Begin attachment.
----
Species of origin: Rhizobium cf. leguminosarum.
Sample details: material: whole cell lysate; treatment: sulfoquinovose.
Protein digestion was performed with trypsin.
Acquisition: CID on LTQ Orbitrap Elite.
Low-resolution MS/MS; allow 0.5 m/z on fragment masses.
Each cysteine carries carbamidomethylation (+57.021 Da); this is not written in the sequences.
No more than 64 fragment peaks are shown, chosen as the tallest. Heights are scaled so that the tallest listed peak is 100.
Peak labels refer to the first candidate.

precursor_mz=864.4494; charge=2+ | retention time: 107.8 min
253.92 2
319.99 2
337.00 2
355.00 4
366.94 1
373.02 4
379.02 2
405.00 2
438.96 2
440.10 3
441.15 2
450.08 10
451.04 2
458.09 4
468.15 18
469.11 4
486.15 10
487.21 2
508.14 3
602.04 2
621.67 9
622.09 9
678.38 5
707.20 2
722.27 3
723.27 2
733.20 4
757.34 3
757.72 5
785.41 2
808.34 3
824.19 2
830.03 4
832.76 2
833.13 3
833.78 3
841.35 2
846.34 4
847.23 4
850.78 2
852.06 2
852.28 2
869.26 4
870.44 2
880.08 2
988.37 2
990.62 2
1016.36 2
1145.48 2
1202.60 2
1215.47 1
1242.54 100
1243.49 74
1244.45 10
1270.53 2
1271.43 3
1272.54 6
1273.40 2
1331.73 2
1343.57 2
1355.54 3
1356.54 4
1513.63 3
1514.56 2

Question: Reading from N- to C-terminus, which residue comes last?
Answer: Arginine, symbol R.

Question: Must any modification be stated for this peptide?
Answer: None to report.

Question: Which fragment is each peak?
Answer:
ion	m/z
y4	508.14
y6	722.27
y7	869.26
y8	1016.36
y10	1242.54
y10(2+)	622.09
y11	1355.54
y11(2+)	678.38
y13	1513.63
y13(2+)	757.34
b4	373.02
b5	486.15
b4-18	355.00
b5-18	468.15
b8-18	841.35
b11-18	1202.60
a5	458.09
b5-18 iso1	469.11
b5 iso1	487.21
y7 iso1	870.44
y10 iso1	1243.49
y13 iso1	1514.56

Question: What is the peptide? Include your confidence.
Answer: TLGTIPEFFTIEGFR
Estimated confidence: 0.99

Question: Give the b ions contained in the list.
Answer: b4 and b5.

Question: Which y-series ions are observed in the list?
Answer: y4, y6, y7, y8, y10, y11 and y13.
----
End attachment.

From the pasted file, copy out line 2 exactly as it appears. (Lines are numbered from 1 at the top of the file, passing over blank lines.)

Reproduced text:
Sample details: material: whole cell lysate; treatment: sulfoquinovose.